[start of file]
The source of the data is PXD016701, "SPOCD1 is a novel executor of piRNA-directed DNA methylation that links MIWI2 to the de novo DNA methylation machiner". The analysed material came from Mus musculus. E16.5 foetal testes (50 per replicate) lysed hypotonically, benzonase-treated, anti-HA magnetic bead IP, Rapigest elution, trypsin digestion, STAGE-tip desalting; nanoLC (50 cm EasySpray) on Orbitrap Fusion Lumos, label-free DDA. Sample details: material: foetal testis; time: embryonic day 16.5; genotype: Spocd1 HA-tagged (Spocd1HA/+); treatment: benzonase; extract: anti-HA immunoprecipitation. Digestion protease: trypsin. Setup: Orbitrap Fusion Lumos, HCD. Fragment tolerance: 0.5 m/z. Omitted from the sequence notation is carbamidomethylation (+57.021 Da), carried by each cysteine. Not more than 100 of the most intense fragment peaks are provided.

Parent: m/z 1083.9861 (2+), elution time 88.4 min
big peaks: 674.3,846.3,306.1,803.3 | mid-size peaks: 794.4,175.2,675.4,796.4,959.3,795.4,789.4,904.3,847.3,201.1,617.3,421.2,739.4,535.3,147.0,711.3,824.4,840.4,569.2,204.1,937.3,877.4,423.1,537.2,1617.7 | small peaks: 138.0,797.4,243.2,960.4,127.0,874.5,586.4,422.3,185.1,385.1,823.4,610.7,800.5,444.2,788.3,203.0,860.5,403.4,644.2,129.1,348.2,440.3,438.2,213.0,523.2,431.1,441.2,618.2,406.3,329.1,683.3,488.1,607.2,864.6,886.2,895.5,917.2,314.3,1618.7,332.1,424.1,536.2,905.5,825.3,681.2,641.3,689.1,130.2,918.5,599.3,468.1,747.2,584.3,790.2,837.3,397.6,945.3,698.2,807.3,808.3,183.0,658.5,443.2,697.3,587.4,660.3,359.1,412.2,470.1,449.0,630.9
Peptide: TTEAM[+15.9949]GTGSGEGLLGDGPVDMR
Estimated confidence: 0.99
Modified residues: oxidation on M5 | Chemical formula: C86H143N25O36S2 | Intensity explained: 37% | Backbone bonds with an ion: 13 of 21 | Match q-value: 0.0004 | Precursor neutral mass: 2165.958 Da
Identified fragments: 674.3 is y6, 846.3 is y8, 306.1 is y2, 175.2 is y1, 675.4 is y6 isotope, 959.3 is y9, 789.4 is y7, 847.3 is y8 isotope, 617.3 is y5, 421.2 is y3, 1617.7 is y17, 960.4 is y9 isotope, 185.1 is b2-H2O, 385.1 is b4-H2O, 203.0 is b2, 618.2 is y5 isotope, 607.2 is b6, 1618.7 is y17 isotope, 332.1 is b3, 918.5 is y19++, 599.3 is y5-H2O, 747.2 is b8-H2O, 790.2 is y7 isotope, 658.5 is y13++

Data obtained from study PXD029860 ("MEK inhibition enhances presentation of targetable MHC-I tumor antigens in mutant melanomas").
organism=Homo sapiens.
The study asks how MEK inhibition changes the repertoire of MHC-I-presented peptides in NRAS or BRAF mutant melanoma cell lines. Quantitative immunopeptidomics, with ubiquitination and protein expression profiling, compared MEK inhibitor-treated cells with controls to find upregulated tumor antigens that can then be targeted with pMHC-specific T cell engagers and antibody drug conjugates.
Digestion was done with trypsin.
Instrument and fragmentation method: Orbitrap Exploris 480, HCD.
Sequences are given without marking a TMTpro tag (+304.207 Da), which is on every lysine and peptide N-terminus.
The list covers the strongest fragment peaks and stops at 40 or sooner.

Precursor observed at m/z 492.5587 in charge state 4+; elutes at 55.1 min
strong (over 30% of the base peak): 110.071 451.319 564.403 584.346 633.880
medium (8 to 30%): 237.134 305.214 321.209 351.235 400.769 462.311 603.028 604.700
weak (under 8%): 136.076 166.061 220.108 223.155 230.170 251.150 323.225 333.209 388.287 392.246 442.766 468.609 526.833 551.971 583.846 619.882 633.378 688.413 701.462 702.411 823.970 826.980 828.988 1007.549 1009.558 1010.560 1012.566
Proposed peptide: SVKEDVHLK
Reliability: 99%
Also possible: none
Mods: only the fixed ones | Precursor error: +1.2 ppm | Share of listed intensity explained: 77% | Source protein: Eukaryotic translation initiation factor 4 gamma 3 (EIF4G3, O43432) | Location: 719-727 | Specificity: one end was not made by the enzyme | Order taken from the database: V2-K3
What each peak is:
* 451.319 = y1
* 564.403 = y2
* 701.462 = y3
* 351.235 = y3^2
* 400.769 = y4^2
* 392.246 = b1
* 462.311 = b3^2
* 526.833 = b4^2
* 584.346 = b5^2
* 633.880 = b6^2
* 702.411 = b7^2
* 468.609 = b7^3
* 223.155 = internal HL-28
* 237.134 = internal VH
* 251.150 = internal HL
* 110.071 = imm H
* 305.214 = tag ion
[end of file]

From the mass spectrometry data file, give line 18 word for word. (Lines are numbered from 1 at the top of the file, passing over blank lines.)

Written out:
weak (under 8%): 136.076 166.061 220.108 223.155 230.170 251.150 323.225 333.209 388.287 392.246 442.766 468.609 526.833 551.971 583.846 619.882 633.378 688.413 701.462 702.411 823.970 826.980 828.988 1007.549 1009.558 1010.560 1012.566